Joint efforts to resolve the issues with the post-Brexit arrangement governing trade in Northern Ireland have “reached the end of the road”, the UK’s former negotiator in Brussels insisted on Thursday night – urging the prime minister to take unilateral action even if it means “confrontation” with the EU.
But Lord Frost’s stark intervention merely echoed the prevailing brinkmanship which brought the prospect of a trade war several steps closer on Thursday, with the government’s chief legal advisor refusing to deny reports she had approved the scrapping of large parts of the deal.
Brussels’ Brexit negotiator Maros Sefcovic earlier warned the EU would not give in to “threats or blackmail” and pleaded for “constructive engagement”, following crunch phone talks with foreign secretary Liz Truss.
Setting the scene for unilateral action, Ms Truss expressed “regret” at the EU’s rejection of British demands to revise Mr Sefcovic’s negotiating mandate, but issued an ultimatum that the UK would have “no choice but to act” unless the bloc backs down.
Her comments are expected to be followed within days by the publication of emergency legislation to override key elements of the protocol which Mr Johnson negotiated in 2019 and signed a year later.
Despite warnings from both Brussels and Washington against unilateral action, it was reported on Thursday that the attorney general Suella Braverman had advised that it would be lawful to scrap parts of the protocol because of the “disproportionate and unreasonable” way it has been implemented – handing Mr Johnson legal cover to make the move.
Speaking to BBC Question Time hours later, Ms Braverman did not deny the reports, and – in a major hint that the government is set to act – said that, although “there is a decision yet to be made” within Cabinet, action is becoming “painfully, apparently necessary”.
Ms Braverman has reportedly submitted evidence accusing Brussels of undermining the Good Friday Agreement by creating a trade barrier in the Irish Sea. She also warned of “societal unrest” in the region, which Ireland’s minister for European Affairs, Thomas Byrne said was “completely, completely and utterly incorrect” to pin on Brussels, in comments to RTE.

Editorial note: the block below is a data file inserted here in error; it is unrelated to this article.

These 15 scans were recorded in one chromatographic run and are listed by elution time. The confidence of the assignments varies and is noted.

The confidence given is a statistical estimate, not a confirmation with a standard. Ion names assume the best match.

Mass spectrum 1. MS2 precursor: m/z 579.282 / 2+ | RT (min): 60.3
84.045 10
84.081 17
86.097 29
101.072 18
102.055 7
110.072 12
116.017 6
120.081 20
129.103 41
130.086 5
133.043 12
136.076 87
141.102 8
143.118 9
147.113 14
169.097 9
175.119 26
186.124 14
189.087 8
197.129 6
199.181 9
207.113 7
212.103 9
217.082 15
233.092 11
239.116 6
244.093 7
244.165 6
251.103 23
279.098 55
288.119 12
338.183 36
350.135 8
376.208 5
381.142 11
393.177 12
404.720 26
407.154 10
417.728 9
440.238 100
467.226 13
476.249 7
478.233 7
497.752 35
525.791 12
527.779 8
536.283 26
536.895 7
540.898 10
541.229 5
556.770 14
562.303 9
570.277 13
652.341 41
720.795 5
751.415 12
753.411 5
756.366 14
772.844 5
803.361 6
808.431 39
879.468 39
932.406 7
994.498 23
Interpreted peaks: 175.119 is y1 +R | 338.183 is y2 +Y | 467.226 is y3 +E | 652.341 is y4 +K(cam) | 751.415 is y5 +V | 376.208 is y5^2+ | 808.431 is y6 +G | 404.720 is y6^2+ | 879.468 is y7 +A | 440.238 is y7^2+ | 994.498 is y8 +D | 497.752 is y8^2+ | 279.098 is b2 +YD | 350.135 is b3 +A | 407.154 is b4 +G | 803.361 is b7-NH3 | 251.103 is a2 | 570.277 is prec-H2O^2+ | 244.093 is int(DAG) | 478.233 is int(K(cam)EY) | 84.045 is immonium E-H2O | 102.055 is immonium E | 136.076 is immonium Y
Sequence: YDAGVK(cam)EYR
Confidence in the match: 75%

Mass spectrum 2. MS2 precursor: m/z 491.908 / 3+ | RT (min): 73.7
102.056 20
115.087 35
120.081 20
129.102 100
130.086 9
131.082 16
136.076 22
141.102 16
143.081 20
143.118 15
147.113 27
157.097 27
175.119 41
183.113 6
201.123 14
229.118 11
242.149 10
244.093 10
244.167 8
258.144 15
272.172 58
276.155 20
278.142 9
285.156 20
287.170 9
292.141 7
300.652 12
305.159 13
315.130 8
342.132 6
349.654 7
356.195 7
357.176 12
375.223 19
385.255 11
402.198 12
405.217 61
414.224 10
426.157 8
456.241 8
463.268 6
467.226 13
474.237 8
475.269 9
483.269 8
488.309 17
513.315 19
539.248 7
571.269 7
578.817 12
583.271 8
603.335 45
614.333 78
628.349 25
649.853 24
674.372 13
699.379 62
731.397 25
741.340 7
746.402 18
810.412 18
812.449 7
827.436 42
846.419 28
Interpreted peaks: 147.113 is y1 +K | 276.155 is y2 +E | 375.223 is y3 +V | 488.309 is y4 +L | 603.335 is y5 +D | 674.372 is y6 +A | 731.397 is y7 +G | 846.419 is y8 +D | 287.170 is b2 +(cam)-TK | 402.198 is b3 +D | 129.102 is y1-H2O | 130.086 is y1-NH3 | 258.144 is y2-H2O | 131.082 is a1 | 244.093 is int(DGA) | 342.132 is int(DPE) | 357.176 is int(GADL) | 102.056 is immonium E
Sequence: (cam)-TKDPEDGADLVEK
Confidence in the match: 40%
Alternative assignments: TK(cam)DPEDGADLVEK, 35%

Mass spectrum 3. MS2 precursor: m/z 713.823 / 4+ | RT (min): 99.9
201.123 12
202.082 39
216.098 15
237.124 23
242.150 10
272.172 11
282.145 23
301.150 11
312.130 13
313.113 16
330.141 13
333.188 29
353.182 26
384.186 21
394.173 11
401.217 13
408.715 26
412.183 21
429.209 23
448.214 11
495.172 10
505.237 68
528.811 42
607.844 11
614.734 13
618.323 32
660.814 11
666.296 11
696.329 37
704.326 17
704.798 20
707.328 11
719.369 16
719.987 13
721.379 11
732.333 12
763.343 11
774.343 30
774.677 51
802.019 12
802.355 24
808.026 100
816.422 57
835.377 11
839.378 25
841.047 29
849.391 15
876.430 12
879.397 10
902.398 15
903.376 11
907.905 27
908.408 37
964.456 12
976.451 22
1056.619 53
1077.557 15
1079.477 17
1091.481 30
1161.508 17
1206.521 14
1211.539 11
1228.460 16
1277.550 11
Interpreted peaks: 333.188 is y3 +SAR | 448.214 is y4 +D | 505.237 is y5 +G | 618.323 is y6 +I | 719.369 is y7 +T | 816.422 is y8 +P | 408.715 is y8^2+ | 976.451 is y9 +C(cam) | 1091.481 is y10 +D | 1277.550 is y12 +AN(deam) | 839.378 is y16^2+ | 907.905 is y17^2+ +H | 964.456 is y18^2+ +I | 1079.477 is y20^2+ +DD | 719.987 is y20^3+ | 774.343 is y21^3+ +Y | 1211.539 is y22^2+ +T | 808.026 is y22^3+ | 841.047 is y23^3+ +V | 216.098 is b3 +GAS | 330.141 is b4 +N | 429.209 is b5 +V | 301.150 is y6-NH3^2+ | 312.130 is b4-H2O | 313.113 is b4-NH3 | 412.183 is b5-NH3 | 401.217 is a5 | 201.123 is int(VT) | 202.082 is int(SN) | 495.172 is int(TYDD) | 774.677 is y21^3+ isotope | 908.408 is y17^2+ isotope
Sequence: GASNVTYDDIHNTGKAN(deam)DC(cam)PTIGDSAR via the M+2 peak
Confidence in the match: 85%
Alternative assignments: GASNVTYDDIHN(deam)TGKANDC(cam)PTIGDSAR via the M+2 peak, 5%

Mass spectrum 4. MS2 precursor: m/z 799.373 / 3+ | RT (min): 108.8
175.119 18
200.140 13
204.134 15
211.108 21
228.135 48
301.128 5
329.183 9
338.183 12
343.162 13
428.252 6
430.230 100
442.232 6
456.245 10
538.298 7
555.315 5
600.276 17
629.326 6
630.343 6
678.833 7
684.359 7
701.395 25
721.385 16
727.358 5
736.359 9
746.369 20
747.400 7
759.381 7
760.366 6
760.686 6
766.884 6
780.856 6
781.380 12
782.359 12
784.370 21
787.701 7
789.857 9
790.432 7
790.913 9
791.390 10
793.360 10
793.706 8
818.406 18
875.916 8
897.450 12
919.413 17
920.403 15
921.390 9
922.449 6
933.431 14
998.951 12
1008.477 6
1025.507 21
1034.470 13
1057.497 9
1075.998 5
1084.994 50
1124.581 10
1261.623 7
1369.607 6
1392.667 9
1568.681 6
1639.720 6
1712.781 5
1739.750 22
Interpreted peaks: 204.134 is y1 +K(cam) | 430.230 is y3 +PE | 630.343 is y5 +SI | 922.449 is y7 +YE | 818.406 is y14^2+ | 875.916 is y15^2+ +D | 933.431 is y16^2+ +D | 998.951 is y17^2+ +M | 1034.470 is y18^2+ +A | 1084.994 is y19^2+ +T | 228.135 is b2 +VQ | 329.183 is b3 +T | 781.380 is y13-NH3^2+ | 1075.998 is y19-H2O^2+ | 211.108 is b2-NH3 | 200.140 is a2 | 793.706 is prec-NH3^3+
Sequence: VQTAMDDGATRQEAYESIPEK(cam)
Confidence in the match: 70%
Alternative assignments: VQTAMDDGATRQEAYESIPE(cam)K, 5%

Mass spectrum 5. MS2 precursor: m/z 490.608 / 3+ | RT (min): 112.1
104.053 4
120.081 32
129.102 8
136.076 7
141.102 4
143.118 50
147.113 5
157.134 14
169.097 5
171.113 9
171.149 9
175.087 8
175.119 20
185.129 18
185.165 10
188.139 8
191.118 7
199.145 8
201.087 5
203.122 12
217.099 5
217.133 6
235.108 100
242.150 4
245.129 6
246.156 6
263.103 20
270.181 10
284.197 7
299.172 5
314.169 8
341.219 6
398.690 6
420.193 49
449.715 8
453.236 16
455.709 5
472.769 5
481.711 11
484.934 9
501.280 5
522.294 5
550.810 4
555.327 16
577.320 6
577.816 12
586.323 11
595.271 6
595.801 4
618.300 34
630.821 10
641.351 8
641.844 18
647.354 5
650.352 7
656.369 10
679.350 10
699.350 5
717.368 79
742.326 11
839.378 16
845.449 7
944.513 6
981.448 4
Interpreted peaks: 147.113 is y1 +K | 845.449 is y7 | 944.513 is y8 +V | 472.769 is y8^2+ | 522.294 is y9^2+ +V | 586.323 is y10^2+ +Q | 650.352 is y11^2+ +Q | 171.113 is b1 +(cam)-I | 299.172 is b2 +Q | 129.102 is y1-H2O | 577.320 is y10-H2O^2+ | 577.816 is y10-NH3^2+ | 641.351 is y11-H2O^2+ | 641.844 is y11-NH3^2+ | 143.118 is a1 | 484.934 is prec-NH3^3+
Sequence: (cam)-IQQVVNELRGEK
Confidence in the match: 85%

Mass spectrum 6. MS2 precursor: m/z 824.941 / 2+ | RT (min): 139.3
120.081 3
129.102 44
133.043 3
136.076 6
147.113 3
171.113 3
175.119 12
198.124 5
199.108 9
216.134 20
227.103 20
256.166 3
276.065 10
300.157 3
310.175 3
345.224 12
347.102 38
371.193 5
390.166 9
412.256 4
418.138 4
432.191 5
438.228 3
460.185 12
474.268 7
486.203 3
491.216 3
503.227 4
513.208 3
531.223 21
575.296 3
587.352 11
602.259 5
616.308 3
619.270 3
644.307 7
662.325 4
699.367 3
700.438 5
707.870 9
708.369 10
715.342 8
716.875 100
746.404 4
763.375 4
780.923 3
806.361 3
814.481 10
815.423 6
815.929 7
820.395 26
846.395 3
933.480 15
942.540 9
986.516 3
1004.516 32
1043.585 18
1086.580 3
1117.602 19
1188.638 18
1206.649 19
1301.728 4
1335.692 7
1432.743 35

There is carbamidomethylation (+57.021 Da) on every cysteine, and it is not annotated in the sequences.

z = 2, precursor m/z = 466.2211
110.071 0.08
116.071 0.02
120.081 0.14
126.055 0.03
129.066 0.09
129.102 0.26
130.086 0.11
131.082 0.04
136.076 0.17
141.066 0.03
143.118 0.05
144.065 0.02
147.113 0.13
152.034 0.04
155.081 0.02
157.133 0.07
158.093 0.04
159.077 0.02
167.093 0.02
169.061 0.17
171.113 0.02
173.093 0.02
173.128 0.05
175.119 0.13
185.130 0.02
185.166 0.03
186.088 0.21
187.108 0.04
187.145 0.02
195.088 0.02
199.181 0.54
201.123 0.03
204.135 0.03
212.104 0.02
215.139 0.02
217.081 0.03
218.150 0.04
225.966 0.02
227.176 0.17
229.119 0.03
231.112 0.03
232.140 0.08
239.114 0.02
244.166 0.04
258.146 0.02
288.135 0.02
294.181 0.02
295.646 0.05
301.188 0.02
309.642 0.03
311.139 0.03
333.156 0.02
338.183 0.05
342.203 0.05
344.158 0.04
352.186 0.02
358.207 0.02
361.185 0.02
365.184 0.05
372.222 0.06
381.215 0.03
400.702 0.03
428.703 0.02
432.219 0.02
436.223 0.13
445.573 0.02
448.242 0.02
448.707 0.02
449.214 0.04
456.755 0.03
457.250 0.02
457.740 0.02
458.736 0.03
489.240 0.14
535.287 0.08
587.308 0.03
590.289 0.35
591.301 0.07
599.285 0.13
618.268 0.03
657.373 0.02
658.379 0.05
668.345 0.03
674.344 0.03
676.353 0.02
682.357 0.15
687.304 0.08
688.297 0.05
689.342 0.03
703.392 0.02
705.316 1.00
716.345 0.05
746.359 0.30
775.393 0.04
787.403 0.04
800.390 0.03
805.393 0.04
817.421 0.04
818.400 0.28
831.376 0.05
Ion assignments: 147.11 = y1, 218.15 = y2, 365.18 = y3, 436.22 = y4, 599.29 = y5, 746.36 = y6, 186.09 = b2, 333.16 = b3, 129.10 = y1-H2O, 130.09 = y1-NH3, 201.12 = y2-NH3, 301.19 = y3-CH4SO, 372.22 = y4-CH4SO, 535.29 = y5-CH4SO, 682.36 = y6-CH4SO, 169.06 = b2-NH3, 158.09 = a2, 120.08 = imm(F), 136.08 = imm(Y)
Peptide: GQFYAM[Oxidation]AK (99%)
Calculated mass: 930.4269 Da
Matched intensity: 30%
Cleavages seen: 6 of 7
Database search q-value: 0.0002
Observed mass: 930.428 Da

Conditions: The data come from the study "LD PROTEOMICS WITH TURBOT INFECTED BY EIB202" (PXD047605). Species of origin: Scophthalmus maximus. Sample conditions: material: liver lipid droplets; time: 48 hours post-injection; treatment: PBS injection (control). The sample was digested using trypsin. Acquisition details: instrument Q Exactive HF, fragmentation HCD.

The attorney general’s assessment, however, echoed that of the prime minister, who told reporters in Stoke-on-Trent that the protocol has become a “real problem” which must be “fixed” because the “institutions set up under the Good Friday Agreement aren’t functioning” and political governance in Northern Ireland has “collapsed”.
Following last week’s historic elections, which saw Sinn Fein – which supports the protocol – win the largest share of the Assembly vote for the first time, the DUP are refusing to send a deputy to form an executive at Stormont until Westminster secures significant changes to the protocol.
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“It’s clear that the unionist community won’t accept the protocol,” Mr Johnson said. “That’s obvious from what’s happened. We’ve got to fix it.”
DUP leader Sir Jeffrey Donaldson told reporters in Antrim on Thursday that government figures have told him to expect “movement” on the protocol “fairly soon”.
In his Daily Telegraph column, previewed on Thursday night, Lord Frost claimed the DUP’s actions had “forced the government’s hand”.
Warning that the Belfast Agreement was “on life support”, Lord Frost wrote: “Sometimes governments and their leaders must do the right thing”, adding that EU retaliation “would be disproportionate to the trade involved, only arguably legal and entirely self-defeating”.
But the former head of the government legal department, Sir Jonathan Jones QC, who quit over the Internal Market Bill, warned that introducing the necessary legislation to override the protocol would be “seriously problematic”.
“It feels like a rerun of what happened two years ago when the government was proposing to break international law,” he said, adding that such a move “would very severely damage the relationship we will continue to need with the EU post-Brexit”.
Any unilateral breach of the protocol by the UK could eventually lead to a trade war with Europe, with Brussels having signalled it could suspend the entire Brexit trade deal if the threat is carried out.
But legislation could take up to a year to pass through parliament, with stiff opposition expected in the House of Lords, and government sources earlier told The Independent that negotiations could continue throughout that time to try to avert a vastly expensive breakdown in trade relations during the cost-of-living crisis.
Not only did Mr Sefcovic tell Ms Truss that there was “no room” for the EU to change its negotiating mandate, but he later warned it would be “unacceptable” for the UK not to uphold its side of the international agreement.
“Honesty about what the UK signed up to is needed,” he said. “Honesty that the EU cannot solve all the problems created by Brexit and the type of Brexit chosen by the UK.
“We will not renegotiate the protocol, and the EU is united in this position. Unilateral action effectively disapplying the protocol is not the solution.”
Additional reporting by PA